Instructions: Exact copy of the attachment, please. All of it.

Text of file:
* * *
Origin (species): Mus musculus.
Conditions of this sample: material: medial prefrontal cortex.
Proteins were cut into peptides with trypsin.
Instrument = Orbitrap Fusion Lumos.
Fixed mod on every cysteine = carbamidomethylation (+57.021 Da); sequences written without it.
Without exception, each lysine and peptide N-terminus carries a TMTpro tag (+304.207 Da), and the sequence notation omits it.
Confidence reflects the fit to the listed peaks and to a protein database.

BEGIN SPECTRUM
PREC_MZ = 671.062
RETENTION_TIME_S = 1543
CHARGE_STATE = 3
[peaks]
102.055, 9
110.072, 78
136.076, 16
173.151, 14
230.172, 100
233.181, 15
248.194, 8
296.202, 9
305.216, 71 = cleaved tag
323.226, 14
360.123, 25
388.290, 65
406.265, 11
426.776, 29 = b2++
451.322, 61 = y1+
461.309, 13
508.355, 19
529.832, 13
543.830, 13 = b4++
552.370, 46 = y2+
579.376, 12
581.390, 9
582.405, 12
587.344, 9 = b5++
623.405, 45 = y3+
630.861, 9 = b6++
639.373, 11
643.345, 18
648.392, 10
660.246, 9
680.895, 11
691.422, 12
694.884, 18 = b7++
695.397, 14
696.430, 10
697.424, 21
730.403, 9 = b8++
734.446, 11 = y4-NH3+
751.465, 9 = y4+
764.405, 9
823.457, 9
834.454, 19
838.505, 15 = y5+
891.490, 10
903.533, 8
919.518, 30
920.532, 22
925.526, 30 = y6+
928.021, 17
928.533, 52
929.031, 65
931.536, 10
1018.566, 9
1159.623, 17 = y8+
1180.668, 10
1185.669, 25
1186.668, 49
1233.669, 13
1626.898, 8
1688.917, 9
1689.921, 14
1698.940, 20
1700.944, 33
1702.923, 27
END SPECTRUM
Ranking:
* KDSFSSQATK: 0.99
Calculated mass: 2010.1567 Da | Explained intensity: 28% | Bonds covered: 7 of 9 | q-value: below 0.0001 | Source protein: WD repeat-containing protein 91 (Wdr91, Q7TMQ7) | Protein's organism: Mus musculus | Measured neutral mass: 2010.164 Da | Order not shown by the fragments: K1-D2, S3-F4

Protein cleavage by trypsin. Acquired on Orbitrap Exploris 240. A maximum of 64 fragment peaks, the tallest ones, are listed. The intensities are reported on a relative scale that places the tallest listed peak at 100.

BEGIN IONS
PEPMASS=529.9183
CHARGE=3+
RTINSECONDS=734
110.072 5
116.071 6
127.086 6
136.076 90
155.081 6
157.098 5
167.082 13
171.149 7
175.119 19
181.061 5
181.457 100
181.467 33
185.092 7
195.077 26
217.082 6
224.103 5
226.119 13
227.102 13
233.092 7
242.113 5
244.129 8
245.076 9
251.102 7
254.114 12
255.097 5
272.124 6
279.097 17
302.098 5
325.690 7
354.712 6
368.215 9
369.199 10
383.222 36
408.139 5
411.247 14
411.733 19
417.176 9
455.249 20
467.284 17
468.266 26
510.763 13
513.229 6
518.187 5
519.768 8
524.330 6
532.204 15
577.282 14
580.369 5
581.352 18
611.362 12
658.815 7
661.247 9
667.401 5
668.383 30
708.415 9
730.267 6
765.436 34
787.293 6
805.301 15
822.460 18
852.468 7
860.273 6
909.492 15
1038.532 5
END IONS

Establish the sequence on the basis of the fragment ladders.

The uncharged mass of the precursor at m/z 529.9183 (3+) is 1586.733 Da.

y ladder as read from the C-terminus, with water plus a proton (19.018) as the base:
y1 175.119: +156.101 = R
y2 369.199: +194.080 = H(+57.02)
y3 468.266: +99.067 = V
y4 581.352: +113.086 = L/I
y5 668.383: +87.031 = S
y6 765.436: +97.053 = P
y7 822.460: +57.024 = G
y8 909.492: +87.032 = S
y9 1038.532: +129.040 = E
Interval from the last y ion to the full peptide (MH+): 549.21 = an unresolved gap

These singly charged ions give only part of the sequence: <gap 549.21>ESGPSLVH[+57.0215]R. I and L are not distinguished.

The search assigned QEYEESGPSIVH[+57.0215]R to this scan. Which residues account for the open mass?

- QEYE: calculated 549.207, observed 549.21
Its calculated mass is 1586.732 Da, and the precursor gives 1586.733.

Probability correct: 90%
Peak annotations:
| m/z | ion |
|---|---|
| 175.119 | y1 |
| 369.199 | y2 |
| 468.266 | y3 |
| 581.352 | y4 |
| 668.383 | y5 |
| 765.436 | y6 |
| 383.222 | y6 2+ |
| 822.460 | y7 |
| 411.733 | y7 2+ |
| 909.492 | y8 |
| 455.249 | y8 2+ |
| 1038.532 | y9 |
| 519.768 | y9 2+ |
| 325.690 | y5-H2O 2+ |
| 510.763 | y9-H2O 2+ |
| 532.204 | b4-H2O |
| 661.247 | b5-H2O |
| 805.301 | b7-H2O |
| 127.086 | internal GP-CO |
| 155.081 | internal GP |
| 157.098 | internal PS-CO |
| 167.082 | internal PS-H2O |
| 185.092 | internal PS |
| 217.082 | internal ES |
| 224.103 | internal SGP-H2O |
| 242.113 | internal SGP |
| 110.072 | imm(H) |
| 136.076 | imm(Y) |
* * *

Origin (species): Mus musculus.
Conditions of this sample: material: medial prefrontal cortex.
Proteins were cut into peptides with trypsin.
Instrument = Orbitrap Fusion Lumos.
Fixed mod on every cysteine = carbamidomethylation (+57.021 Da); sequences written without it.
Without exception, each lysine and peptide N-terminus carries a TMTpro tag (+304.207 Da), and the sequence notation omits it.
Confidence reflects the fit to the listed peaks and to a protein database.

BEGIN SPECTRUM
PREC_MZ = 671.062
RETENTION_TIME_S = 1543
CHARGE_STATE = 3
[peaks]
102.055, 9
110.072, 78
136.076, 16
173.151, 14
230.172, 100
233.181, 15
248.194, 8
296.202, 9
305.216, 71 = cleaved tag
323.226, 14
360.123, 25
388.290, 65
406.265, 11
426.776, 29 = b2++
451.322, 61 = y1+
461.309, 13
508.355, 19
529.832, 13
543.830, 13 = b4++
552.370, 46 = y2+
579.376, 12
581.390, 9
582.405, 12
587.344, 9 = b5++
623.405, 45 = y3+
630.861, 9 = b6++
639.373, 11
643.345, 18
648.392, 10
660.246, 9
680.895, 11
691.422, 12
694.884, 18 = b7++
695.397, 14
696.430, 10
697.424, 21
730.403, 9 = b8++
734.446, 11 = y4-NH3+
751.465, 9 = y4+
764.405, 9
823.457, 9
834.454, 19
838.505, 15 = y5+
891.490, 10
903.533, 8
919.518, 30
920.532, 22
925.526, 30 = y6+
928.021, 17
928.533, 52
929.031, 65
931.536, 10
1018.566, 9
1159.623, 17 = y8+
1180.668, 10
1185.669, 25
1186.668, 49
1233.669, 13
1626.898, 8
1688.917, 9
1689.921, 14
1698.940, 20
1700.944, 33
1702.923, 27
END SPECTRUM
Ranking:
* KDSFSSQATK: 0.99
Calculated mass: 2010.1567 Da | Explained intensity: 28% | Bonds covered: 7 of 9 | q-value: below 0.0001 | Source protein: WD repeat-containing protein 91 (Wdr91, Q7TMQ7) | Protein's organism: Mus musculus | Measured neutral mass: 2010.164 Da | Order not shown by the fragments: K1-D2, S3-F4

Protein cleavage by trypsin. Acquired on Orbitrap Exploris 240. A maximum of 64 fragment peaks, the tallest ones, are listed. The intensities are reported on a relative scale that places the tallest listed peak at 100.

BEGIN IONS
PEPMASS=529.9183
CHARGE=3+
RTINSECONDS=734
110.072 5
116.071 6
127.086 6
136.076 90
155.081 6
157.098 5
167.082 13
171.149 7
175.119 19
181.061 5
181.457 100
181.467 33
185.092 7
195.077 26
217.082 6
224.103 5
226.119 13
227.102 13
233.092 7
242.113 5
244.129 8
245.076 9
251.102 7
254.114 12
255.097 5
272.124 6
279.097 17
302.098 5
325.690 7
354.712 6
368.215 9
369.199 10
383.222 36
408.139 5
411.247 14
411.733 19
417.176 9
455.249 20
467.284 17
468.266 26
510.763 13
513.229 6
518.187 5
519.768 8
524.330 6
532.204 15
577.282 14
580.369 5
581.352 18
611.362 12
658.815 7
661.247 9
667.401 5
668.383 30
708.415 9
730.267 6
765.436 34
787.293 6
805.301 15
822.460 18
852.468 7
860.273 6
909.492 15
1038.532 5
END IONS

Establish the sequence on the basis of the fragment ladders.

The uncharged mass of the precursor at m/z 529.9183 (3+) is 1586.733 Da.

y ladder as read from the C-terminus, with water plus a proton (19.018) as the base:
y1 175.119: +156.101 = R
y2 369.199: +194.080 = H(+57.02)
y3 468.266: +99.067 = V
y4 581.352: +113.086 = L/I
y5 668.383: +87.031 = S
y6 765.436: +97.053 = P
y7 822.460: +57.024 = G
y8 909.492: +87.032 = S
y9 1038.532: +129.040 = E
Interval from the last y ion to the full peptide (MH+): 549.21 = an unresolved gap

These singly charged ions give only part of the sequence: <gap 549.21>ESGPSLVH[+57.0215]R. I and L are not distinguished.

The search assigned QEYEESGPSIVH[+57.0215]R to this scan. Which residues account for the open mass?

- QEYE: calculated 549.207, observed 549.21
Its calculated mass is 1586.732 Da, and the precursor gives 1586.733.

Probability correct: 90%
Peak annotations:
| m/z | ion |
|---|---|
| 175.119 | y1 |
| 369.199 | y2 |
| 468.266 | y3 |
| 581.352 | y4 |
| 668.383 | y5 |
| 765.436 | y6 |
| 383.222 | y6 2+ |
| 822.460 | y7 |
| 411.733 | y7 2+ |
| 909.492 | y8 |
| 455.249 | y8 2+ |
| 1038.532 | y9 |
| 519.768 | y9 2+ |
| 325.690 | y5-H2O 2+ |
| 510.763 | y9-H2O 2+ |
| 532.204 | b4-H2O |
| 661.247 | b5-H2O |
| 805.301 | b7-H2O |
| 127.086 | internal GP-CO |
| 155.081 | internal GP |
| 157.098 | internal PS-CO |
| 167.082 | internal PS-H2O |
| 185.092 | internal PS |
| 217.082 | internal ES |
| 224.103 | internal SGP-H2O |
| 242.113 | internal SGP |
| 110.072 | imm(H) |
| 136.076 | imm(Y) |